Gibson's 'Flying V': A Symbol of Musical Rebellion (Patented 1958) In 1958, Gibson unveiled the 'Flying V', an instrument that was much more than a mere guitar; it was a declaration of musical rebellion. With its striking V-shaped body, the 'Flying V' shattered the conventions of traditional guitar design, boasting a bold, futuristic look. But its impact went beyond aesthetics; the 'Flying V' was renowned for its powerful, clear sound that resonated with rock and blues musicians. Its innovative design enhanced playability and comfort, particularly during live performances, earning it a revered place among influential guitarists like Albert Collins, Jimi Hendrix, and Billy Gibbons of ZZ Top. The launch of the 'Flying V' marked Gibson's bold foray into uncharted design territory, mirroring the changing musical tides of the late 1950s and 1960s.
Gibson's Trailblazing Tech: Advancements Beyond the "V". Gibson continued to innovate and secure patents for various musical instrument designs and technologies after 1958. By the 2000s, Gibson embraced the future of guitar technology with the development of self-tuning guitars, often referred to as "robot tuning" technology. This groundbreaking innovation transformed the tuning experience, allowing guitars to automatically adjust to various tunings quickly and accurately through onboard electronics and mechanical components. This advancement represented a significant leap in guitar technology, catering to the needs of modern musicians who require versatility and precision.
Continuing their tradition of innovation, Gibson also made strides into the digital realm. They introduced digital guitars capable of directly interfacing with computers and recording equipment, enhancing functionality for both recording and live performances. These digital guitars marked Gibson's foray into a new era of musical technology, blending traditional craftsmanship with cutting-edge digital capabilities. Additionally, Gibson has been at the forefront of pickup design and enhancements, constantly evolving their humbucking pickups and other electronic components to refine the sound and functionality of their electric guitars. The company's commitment to ergonomic and design innovations has also led to several patents aimed at improving guitar playability and comfort, as well as aesthetic enhancements, ensuring that Gibson guitars not only sound great but also feel great in the hands of musicians. Reflecting on Gibson's impact, legendary guitarist Jimmy Page once said, "My relationship with the Gibson guitar is a special one. It has been a companion in my creative journey like no other instrument, defining not just my music, but also who I am."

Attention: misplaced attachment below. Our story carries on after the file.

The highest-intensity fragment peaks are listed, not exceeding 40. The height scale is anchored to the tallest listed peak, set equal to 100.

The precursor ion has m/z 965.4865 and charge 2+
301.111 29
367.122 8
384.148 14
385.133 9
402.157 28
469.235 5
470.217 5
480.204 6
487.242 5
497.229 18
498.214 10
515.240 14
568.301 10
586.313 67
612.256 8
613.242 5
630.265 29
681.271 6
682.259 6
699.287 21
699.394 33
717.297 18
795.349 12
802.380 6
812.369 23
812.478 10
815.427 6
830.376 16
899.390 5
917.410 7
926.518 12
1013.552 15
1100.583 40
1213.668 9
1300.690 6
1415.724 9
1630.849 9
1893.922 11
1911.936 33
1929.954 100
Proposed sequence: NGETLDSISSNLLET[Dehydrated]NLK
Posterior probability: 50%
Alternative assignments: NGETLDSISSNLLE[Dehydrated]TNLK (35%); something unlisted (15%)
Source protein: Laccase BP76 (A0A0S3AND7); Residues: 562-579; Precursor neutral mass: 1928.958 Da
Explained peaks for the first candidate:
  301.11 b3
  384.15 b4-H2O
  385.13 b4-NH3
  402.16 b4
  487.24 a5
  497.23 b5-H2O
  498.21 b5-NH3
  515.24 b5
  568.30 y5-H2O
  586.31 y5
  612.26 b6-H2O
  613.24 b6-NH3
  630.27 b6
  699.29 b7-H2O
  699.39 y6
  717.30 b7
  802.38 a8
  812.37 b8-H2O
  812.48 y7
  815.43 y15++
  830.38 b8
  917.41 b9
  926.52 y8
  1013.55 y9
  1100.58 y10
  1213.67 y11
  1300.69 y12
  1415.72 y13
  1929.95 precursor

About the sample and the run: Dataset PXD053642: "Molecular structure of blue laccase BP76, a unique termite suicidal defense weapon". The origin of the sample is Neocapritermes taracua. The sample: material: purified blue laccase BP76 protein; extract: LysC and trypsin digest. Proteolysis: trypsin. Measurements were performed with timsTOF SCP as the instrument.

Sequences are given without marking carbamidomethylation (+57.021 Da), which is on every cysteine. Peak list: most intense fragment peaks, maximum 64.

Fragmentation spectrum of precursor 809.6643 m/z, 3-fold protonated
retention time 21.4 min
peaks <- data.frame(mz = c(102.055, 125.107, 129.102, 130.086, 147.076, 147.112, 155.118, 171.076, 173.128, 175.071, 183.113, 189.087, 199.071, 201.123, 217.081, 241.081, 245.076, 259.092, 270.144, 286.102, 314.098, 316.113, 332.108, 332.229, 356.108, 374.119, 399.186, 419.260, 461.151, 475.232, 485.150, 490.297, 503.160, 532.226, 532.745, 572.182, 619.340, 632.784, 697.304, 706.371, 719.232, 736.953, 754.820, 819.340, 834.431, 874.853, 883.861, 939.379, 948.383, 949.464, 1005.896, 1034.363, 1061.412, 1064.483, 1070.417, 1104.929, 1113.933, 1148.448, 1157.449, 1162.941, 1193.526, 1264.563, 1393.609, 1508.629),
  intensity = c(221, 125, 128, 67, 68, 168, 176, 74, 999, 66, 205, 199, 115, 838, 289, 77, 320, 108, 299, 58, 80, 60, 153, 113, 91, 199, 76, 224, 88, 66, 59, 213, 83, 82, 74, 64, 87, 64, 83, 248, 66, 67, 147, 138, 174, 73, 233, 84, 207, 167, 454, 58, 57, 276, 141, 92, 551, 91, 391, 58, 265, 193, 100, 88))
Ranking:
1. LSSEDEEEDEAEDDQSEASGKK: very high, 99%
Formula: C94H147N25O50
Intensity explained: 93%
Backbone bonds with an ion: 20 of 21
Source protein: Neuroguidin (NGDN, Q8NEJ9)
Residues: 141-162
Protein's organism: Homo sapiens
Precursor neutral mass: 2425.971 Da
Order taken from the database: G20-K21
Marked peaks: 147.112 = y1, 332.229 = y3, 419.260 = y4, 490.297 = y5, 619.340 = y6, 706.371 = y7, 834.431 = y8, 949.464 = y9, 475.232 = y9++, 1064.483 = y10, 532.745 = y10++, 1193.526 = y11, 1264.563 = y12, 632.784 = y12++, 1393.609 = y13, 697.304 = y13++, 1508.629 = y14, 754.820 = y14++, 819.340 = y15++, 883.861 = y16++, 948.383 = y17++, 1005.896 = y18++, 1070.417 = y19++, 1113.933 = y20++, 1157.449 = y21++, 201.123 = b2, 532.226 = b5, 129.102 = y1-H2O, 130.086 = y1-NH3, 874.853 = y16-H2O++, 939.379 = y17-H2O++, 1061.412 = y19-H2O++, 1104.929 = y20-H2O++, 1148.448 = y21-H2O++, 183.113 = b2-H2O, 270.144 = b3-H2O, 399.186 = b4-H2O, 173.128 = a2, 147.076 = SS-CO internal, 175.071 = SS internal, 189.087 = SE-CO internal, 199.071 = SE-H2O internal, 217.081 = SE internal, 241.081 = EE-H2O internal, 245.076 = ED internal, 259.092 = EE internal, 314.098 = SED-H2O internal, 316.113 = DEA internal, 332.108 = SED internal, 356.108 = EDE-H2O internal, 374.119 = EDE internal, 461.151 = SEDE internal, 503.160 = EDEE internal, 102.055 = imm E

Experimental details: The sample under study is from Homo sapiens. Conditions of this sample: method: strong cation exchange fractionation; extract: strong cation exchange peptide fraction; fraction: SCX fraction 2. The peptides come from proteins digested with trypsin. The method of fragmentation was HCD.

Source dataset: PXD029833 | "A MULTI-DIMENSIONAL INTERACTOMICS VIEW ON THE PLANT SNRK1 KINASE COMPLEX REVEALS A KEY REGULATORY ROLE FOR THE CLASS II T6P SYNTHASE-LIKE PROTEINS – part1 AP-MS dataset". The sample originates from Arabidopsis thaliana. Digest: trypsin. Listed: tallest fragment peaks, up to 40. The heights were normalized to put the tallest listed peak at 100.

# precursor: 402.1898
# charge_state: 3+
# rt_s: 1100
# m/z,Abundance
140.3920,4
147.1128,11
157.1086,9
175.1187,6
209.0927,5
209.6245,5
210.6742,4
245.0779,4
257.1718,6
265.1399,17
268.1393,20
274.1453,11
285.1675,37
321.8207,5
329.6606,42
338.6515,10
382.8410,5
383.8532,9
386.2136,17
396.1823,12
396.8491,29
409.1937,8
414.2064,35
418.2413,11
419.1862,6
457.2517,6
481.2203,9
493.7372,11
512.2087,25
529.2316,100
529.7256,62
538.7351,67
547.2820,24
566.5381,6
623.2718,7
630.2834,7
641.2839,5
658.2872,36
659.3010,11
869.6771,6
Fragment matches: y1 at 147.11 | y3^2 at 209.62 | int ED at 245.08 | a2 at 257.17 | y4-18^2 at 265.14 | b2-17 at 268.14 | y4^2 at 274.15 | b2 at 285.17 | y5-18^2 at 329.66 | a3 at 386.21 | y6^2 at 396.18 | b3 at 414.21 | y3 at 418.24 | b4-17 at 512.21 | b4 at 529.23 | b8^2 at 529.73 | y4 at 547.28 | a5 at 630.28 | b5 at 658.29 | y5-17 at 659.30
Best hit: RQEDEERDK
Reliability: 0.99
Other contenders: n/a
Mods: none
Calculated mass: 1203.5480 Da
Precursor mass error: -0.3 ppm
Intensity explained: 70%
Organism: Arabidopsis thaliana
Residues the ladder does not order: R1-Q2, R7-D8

Did you Know?
First Archtop Guitar: Gibson's L-5, introduced in 1922 by designer Lloyd Loar, was the first commercially available archtop guitar, featuring a design inspired by the violin, which significantly influenced the development of jazz guitar.
The Birth of the Les Paul: In 1952, Gibson collaborated with renowned guitarist Les Paul to create the Gibson Les Paul, a solid-body electric guitar that became one of the most iconic and influential guitars in music history.
Gibson's Recording King: During the Great Depression, Gibson produced guitars under the name "Recording King" for the Montgomery Ward department store, making quality instruments accessible during tough economic times.
Innovative Acoustic Technology: Gibson's 1960s 'Dove' and 'Hummingbird' acoustic guitars were among the first to incorporate adjustable bridge saddles, allowing for precise control over string action and intonation.
Gibson's First Electric Guitar: The ES-150, released in 1936, was Gibson's first electric guitar. Featuring the Charlie Christian pickup, it's considered by many as the first commercially successful electric guitar.
The SG Standard’s Longevity: The Gibson SG Standard, introduced in 1961, is Gibson's best-selling model of all time and is celebrated for its lightweight, iconic design, and versatile sound.
The Super 400: A Jazz Staple: The Gibson Super 400, introduced in 1934, is one of the largest archtop guitars ever produced, becoming a staple instrument in the jazz world.